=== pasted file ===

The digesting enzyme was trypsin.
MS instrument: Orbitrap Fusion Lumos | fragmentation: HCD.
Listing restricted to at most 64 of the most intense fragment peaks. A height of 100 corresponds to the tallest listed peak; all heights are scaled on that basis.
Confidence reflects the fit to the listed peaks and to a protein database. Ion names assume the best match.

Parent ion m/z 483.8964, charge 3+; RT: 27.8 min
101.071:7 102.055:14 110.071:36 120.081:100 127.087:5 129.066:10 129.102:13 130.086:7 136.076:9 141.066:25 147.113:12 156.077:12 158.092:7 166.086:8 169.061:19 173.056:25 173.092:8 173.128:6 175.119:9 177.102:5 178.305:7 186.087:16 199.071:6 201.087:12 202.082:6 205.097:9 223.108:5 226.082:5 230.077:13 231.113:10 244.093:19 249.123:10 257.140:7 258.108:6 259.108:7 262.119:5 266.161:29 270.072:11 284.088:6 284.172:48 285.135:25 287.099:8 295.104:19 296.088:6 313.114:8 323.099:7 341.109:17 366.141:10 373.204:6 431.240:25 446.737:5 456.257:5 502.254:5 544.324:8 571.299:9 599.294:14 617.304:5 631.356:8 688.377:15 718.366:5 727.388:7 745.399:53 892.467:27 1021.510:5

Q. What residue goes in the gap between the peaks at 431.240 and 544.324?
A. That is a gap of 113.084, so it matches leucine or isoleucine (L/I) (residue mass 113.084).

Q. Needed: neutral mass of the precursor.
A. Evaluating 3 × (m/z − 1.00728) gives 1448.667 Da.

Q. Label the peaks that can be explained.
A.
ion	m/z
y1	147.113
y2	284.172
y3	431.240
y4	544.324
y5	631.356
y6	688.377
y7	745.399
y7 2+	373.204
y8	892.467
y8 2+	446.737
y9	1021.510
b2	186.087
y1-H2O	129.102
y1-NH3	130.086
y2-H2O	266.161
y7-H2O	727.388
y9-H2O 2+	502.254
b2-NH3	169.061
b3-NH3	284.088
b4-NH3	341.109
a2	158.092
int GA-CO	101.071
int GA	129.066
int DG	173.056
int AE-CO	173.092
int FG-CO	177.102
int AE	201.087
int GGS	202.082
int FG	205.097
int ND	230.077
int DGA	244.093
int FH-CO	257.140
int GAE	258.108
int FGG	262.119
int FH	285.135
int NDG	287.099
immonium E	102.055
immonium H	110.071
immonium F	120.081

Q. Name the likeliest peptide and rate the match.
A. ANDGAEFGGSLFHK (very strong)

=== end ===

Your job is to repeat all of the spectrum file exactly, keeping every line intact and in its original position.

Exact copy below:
The digesting enzyme was trypsin.
MS instrument: Orbitrap Fusion Lumos | fragmentation: HCD.
Listing restricted to at most 64 of the most intense fragment peaks. A height of 100 corresponds to the tallest listed peak; all heights are scaled on that basis.
Confidence reflects the fit to the listed peaks and to a protein database. Ion names assume the best match.

Parent ion m/z 483.8964, charge 3+; RT: 27.8 min
101.071:7 102.055:14 110.071:36 120.081:100 127.087:5 129.066:10 129.102:13 130.086:7 136.076:9 141.066:25 147.113:12 156.077:12 158.092:7 166.086:8 169.061:19 173.056:25 173.092:8 173.128:6 175.119:9 177.102:5 178.305:7 186.087:16 199.071:6 201.087:12 202.082:6 205.097:9 223.108:5 226.082:5 230.077:13 231.113:10 244.093:19 249.123:10 257.140:7 258.108:6 259.108:7 262.119:5 266.161:29 270.072:11 284.088:6 284.172:48 285.135:25 287.099:8 295.104:19 296.088:6 313.114:8 323.099:7 341.109:17 366.141:10 373.204:6 431.240:25 446.737:5 456.257:5 502.254:5 544.324:8 571.299:9 599.294:14 617.304:5 631.356:8 688.377:15 718.366:5 727.388:7 745.399:53 892.467:27 1021.510:5

Q. What residue goes in the gap between the peaks at 431.240 and 544.324?
A. That is a gap of 113.084, so it matches leucine or isoleucine (L/I) (residue mass 113.084).

Q. Needed: neutral mass of the precursor.
A. Evaluating 3 × (m/z − 1.00728) gives 1448.667 Da.

Q. Label the peaks that can be explained.
A.
ion	m/z
y1	147.113
y2	284.172
y3	431.240
y4	544.324
y5	631.356
y6	688.377
y7	745.399
y7 2+	373.204
y8	892.467
y8 2+	446.737
y9	1021.510
b2	186.087
y1-H2O	129.102
y1-NH3	130.086
y2-H2O	266.161
y7-H2O	727.388
y9-H2O 2+	502.254
b2-NH3	169.061
b3-NH3	284.088
b4-NH3	341.109
a2	158.092
int GA-CO	101.071
int GA	129.066
int DG	173.056
int AE-CO	173.092
int FG-CO	177.102
int AE	201.087
int GGS	202.082
int FG	205.097
int ND	230.077
int DGA	244.093
int FH-CO	257.140
int GAE	258.108
int FGG	262.119
int FH	285.135
int NDG	287.099
immonium E	102.055
immonium H	110.071
immonium F	120.081

Q. Name the likeliest peptide and rate the match.
A. ANDGAEFGGSLFHK (very strong)